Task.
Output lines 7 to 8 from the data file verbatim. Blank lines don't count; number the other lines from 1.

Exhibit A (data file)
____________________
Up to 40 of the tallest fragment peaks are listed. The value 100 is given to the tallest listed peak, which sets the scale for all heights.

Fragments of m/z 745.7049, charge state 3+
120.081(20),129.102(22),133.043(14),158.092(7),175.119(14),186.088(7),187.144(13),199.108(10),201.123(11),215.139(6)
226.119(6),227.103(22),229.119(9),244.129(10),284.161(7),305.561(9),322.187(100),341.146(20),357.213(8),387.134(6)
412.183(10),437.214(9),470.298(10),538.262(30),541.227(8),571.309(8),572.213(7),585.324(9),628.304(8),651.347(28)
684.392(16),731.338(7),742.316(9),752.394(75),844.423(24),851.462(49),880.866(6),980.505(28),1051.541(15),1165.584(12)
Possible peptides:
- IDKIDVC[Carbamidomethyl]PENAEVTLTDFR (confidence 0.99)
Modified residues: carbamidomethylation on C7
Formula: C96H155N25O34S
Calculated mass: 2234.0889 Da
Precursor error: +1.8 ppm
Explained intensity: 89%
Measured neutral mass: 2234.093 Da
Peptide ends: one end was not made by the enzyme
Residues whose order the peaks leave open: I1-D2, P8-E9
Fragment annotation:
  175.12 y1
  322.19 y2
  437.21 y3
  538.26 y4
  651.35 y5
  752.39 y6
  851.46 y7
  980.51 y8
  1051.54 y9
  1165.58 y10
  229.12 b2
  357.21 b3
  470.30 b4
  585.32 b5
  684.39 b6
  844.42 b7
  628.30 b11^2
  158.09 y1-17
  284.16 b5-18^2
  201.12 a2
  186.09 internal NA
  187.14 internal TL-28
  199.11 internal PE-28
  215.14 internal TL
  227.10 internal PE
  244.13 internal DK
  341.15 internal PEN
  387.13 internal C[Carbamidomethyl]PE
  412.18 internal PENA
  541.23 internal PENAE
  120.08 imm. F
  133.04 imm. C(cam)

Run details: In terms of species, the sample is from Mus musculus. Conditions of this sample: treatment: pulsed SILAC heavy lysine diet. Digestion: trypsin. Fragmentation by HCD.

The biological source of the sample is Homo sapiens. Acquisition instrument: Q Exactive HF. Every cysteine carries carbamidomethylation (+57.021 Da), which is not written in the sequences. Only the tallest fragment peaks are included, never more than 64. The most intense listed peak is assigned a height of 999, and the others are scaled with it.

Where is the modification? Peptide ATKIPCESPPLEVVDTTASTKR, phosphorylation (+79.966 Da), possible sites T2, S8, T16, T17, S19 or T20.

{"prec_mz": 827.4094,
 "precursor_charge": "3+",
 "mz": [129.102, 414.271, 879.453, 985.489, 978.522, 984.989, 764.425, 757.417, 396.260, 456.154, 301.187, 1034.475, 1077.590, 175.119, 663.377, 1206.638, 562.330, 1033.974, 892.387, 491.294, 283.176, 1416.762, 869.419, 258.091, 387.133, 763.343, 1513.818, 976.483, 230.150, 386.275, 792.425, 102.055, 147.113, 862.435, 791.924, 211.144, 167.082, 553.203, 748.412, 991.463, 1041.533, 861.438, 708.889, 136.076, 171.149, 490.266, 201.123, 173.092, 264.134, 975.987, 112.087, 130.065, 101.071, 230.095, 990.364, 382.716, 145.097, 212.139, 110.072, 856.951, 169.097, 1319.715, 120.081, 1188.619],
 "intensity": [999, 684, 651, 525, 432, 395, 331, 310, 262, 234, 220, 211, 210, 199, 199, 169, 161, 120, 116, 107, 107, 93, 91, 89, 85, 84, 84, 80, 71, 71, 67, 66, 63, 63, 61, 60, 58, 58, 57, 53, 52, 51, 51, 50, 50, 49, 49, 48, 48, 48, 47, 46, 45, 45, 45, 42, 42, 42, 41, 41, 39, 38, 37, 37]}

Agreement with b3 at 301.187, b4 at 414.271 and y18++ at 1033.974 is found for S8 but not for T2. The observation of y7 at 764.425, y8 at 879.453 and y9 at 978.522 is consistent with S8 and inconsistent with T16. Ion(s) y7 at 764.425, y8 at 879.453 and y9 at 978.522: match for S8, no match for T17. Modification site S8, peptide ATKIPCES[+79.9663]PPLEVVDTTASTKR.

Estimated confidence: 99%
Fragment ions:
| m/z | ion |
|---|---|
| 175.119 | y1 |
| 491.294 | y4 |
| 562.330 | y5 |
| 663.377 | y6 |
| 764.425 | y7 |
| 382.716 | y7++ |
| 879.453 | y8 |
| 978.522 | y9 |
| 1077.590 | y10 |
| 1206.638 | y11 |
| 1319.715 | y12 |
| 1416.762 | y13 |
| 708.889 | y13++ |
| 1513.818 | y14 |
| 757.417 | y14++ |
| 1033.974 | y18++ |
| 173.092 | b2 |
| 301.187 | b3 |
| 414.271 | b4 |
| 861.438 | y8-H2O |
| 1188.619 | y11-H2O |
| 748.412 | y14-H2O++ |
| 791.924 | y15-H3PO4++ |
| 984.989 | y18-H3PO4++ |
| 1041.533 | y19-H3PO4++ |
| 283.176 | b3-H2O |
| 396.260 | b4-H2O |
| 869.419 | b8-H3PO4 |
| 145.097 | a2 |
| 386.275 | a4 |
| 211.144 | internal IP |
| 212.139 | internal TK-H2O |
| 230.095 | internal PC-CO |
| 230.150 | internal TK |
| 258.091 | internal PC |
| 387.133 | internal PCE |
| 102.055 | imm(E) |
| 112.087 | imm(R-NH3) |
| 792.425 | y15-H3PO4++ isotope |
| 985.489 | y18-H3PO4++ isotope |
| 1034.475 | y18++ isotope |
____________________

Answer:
Possible peptides:
- IDKIDVC[Carbamidomethyl]PENAEVTLTDFR (confidence 0.99)